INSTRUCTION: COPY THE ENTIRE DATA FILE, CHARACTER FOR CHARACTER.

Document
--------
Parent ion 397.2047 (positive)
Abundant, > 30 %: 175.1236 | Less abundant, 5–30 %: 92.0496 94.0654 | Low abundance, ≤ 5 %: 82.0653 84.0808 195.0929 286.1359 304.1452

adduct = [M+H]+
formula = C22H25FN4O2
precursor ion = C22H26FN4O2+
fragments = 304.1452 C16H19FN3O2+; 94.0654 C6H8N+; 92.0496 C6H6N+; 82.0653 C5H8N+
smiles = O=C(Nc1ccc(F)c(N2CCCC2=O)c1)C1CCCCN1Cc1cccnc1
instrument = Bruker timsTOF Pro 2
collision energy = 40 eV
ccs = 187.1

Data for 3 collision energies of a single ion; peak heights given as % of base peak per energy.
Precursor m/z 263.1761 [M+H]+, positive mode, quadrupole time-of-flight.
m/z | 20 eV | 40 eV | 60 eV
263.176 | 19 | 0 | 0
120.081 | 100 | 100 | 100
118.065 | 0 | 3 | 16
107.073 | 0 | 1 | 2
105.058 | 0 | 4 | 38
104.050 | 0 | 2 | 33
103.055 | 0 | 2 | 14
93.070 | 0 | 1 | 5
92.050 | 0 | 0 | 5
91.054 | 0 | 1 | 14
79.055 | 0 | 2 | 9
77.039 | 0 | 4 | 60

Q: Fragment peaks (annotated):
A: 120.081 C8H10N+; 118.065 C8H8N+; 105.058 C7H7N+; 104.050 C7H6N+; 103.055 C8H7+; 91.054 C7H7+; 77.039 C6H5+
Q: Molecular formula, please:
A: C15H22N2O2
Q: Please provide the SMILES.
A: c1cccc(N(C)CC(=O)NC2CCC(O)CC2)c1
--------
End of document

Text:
Parent ion 397.2047 (positive)
Abundant, > 30 %: 175.1236 | Less abundant, 5–30 %: 92.0496 94.0654 | Low abundance, ≤ 5 %: 82.0653 84.0808 195.0929 286.1359 304.1452

adduct = [M+H]+
formula = C22H25FN4O2
precursor ion = C22H26FN4O2+
fragments = 304.1452 C16H19FN3O2+; 94.0654 C6H8N+; 92.0496 C6H6N+; 82.0653 C5H8N+
smiles = O=C(Nc1ccc(F)c(N2CCCC2=O)c1)C1CCCCN1Cc1cccnc1
instrument = Bruker timsTOF Pro 2
collision energy = 40 eV
ccs = 187.1

Data for 3 collision energies of a single ion; peak heights given as % of base peak per energy.
Precursor m/z 263.1761 [M+H]+, positive mode, quadrupole time-of-flight.
m/z | 20 eV | 40 eV | 60 eV
263.176 | 19 | 0 | 0
120.081 | 100 | 100 | 100
118.065 | 0 | 3 | 16
107.073 | 0 | 1 | 2
105.058 | 0 | 4 | 38
104.050 | 0 | 2 | 33
103.055 | 0 | 2 | 14
93.070 | 0 | 1 | 5
92.050 | 0 | 0 | 5
91.054 | 0 | 1 | 14
79.055 | 0 | 2 | 9
77.039 | 0 | 4 | 60

Q: Fragment peaks (annotated):
A: 120.081 C8H10N+; 118.065 C8H8N+; 105.058 C7H7N+; 104.050 C7H6N+; 103.055 C8H7+; 91.054 C7H7+; 77.039 C6H5+
Q: Molecular formula, please:
A: C15H22N2O2
Q: Please provide the SMILES.
A: c1cccc(N(C)CC(=O)NC2CCC(O)CC2)c1